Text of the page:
Published on August 26, 2014.
Did Chief Justice Maria Lourdes Sereno overreach?
I have not had a chance to read the supplemental comment submitted by the Judicial and Bar Council in the since-resolved administrative matter involving Francis Jardeleza, the solicitor general at the time and now the newest associate justice of the Supreme Court. But a report in Rappler attributes the following statement to Sereno, also the chair of the JBC:
“Petitioner [that is, Jardeleza] cannot be trusted to act in the best interests of his client, the Republic of the Philippines, as its agent in the Unclos [UN Convention on the Law of the Sea] arbitration… His disloyalty to his client is a lack of integrity. And when that client is the Republic of the Philippines, it is treason.” Continue reading
Published on May 12, 2014.
UNOFFICIALLY FROM 1915 to 1926, and then officially from 1927 to 1940, the fledgling republic of China observed National Humiliation Day. “During the Republican period,” writes the scholar William Callahan, “the holiday commemorated May 9th, the day when the Chinese government succumbed to Japan’s twenty-one demands in 1915, which seriously compromised China’s national sovereignty.”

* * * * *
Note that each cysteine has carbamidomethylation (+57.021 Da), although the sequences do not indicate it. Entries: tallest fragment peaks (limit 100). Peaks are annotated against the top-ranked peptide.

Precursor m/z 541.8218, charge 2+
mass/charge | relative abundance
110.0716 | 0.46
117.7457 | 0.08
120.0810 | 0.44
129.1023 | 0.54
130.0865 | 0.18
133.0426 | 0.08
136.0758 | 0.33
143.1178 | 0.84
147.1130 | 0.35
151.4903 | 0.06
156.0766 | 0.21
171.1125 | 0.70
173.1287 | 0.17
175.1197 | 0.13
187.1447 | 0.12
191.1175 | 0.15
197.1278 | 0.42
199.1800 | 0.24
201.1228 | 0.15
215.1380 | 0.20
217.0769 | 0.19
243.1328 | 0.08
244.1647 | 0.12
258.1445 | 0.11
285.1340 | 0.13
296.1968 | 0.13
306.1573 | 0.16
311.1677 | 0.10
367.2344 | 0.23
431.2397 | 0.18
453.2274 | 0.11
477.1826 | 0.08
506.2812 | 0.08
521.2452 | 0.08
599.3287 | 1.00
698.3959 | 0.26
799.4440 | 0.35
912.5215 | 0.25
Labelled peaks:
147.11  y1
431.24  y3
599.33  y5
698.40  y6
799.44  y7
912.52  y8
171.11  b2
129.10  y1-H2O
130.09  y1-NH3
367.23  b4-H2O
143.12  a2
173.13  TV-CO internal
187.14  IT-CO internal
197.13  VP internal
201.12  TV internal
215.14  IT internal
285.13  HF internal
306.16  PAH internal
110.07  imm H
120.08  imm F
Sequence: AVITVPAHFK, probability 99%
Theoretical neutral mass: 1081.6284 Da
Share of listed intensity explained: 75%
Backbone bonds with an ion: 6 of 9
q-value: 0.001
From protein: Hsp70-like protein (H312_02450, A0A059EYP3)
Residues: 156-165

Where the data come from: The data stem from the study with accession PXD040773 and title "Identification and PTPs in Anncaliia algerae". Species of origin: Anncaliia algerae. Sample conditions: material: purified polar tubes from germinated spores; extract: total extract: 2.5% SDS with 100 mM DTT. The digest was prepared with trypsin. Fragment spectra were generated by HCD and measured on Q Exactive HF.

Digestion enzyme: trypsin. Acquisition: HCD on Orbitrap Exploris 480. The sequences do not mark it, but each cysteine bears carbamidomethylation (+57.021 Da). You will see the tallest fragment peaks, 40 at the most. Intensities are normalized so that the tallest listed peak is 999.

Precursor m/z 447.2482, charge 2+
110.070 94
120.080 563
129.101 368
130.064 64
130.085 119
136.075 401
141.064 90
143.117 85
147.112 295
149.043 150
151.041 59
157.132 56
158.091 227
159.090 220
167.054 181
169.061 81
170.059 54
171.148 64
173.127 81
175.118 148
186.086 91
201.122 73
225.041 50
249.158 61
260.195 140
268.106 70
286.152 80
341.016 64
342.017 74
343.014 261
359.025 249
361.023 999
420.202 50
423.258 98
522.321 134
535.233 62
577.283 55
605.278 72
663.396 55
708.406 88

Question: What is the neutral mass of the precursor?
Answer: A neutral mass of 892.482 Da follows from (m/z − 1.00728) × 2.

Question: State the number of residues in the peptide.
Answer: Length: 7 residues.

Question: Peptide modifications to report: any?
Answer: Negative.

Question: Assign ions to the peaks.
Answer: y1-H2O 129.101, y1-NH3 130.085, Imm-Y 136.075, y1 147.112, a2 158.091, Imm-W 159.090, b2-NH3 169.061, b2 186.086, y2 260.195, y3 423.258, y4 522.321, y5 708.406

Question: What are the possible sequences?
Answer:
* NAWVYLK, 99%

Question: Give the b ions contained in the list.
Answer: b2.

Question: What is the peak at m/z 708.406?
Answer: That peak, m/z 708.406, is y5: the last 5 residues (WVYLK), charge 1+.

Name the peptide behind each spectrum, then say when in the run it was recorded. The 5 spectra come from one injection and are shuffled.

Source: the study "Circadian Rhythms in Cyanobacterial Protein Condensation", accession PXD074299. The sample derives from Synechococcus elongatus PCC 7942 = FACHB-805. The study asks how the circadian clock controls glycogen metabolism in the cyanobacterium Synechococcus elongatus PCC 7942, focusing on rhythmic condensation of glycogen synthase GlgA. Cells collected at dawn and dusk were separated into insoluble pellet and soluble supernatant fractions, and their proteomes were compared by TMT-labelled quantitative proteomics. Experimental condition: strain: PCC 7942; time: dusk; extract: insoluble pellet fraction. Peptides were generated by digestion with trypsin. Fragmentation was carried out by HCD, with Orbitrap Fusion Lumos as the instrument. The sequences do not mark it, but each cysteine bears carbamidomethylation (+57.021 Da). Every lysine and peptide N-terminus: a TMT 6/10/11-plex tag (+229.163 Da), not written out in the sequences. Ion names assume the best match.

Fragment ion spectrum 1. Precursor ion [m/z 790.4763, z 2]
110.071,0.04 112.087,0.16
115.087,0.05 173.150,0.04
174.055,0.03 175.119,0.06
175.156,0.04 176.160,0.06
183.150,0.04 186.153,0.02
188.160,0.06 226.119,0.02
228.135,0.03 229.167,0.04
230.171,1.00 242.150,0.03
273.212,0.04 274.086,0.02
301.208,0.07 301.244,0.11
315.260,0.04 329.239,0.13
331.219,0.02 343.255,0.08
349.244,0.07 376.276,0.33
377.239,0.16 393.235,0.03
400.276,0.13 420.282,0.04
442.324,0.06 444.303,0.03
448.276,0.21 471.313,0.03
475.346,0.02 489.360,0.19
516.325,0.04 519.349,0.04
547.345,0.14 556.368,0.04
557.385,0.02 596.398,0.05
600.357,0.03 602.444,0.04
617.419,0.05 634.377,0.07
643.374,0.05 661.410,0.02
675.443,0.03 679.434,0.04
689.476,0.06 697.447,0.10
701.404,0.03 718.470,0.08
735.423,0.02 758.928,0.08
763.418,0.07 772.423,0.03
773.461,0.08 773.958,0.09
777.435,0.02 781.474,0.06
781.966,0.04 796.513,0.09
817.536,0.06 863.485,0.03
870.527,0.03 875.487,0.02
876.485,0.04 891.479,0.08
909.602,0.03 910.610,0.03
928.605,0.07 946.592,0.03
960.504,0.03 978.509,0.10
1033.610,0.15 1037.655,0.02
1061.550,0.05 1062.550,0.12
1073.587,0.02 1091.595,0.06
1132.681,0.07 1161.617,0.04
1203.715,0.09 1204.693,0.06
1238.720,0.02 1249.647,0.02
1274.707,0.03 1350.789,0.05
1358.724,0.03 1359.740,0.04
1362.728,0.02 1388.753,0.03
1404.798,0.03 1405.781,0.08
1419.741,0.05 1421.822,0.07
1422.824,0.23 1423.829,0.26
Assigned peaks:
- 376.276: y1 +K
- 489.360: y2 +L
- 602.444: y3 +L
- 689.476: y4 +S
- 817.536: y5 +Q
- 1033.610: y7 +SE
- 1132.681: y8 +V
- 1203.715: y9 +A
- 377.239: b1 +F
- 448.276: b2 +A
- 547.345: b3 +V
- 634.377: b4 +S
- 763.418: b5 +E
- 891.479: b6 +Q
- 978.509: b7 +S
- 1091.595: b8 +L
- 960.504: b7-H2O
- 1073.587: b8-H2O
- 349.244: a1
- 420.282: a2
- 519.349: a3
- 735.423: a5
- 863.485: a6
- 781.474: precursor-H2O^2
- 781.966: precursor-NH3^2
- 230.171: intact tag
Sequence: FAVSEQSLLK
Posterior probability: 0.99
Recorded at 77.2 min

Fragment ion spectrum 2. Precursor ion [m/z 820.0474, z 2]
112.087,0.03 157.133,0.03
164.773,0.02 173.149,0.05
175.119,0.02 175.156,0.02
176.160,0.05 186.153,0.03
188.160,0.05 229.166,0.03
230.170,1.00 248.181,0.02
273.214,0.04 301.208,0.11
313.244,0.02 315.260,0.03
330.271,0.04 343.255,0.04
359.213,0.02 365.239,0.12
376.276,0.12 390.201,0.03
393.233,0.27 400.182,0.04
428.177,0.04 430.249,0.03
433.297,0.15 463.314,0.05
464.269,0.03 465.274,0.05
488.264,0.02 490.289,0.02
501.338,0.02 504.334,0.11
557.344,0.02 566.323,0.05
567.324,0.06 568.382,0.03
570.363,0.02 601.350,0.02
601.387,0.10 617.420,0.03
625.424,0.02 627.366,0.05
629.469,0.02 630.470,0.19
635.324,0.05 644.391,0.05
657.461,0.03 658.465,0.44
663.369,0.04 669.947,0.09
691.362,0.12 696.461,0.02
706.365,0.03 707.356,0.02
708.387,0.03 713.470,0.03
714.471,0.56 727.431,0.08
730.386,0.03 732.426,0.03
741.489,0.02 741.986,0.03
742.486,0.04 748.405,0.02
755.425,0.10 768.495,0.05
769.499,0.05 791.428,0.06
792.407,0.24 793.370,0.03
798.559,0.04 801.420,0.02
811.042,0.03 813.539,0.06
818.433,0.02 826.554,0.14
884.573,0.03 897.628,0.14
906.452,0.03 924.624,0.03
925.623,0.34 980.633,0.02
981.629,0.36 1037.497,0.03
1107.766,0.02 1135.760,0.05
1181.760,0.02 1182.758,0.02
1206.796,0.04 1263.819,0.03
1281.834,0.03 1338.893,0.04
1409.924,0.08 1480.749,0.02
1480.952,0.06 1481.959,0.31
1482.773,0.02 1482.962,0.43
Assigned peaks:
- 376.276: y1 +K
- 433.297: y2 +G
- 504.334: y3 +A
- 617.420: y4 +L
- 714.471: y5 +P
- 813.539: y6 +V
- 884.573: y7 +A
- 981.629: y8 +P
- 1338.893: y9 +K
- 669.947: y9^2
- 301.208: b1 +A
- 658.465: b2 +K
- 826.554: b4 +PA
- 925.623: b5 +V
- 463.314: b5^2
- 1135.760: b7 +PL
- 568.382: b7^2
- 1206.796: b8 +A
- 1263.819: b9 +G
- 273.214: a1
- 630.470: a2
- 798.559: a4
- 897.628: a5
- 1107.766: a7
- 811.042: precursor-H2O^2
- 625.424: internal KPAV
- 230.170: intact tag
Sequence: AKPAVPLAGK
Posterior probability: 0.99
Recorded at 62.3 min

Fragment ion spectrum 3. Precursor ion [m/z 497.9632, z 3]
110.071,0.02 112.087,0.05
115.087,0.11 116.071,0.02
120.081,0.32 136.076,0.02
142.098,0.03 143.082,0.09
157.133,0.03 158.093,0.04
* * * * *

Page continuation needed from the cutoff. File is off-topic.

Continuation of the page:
In 2001, the communist government revived the tradition, instituting the third Saturday of September as National Defense Education Day, a holiday Callahan said is informally referred to also as National Humiliation Day. “In this way,” he writes in “History, Identity, and Security: Producing and Consuming Nationalism in China” (2006), the holiday “is one manifestation of the discourse of national humiliation, which recounts how at the hands of foreign invaders and corrupt Chinese regimes, sovereignty was lost, territory dismembered, and the Chinese people thus humiliated.” Continue reading
Published on May 5, 2014.
Diplomacy is the art of calibrated ambiguity, and during his first visit to the Philippines last week (he will return next year, barring another American federal government shutdown), US President Barack Obama was nothing if not diplomatic.
On the question of the day, whether the Mutual Defense Treaty (MDT) between the Philippines and the United States would apply in case of an armed confrontation in the West Philippine Sea between the Philippines and China, he was both forceful and ambiguous. Before reporters (and a television audience), he said: “Our goal is not to counter China. Our goal is not to contain China.” At the state dinner, and again before US and Filipino troops the following day, he described the United States’ “commitment to defend the Philippines” as “ironclad.” Continue reading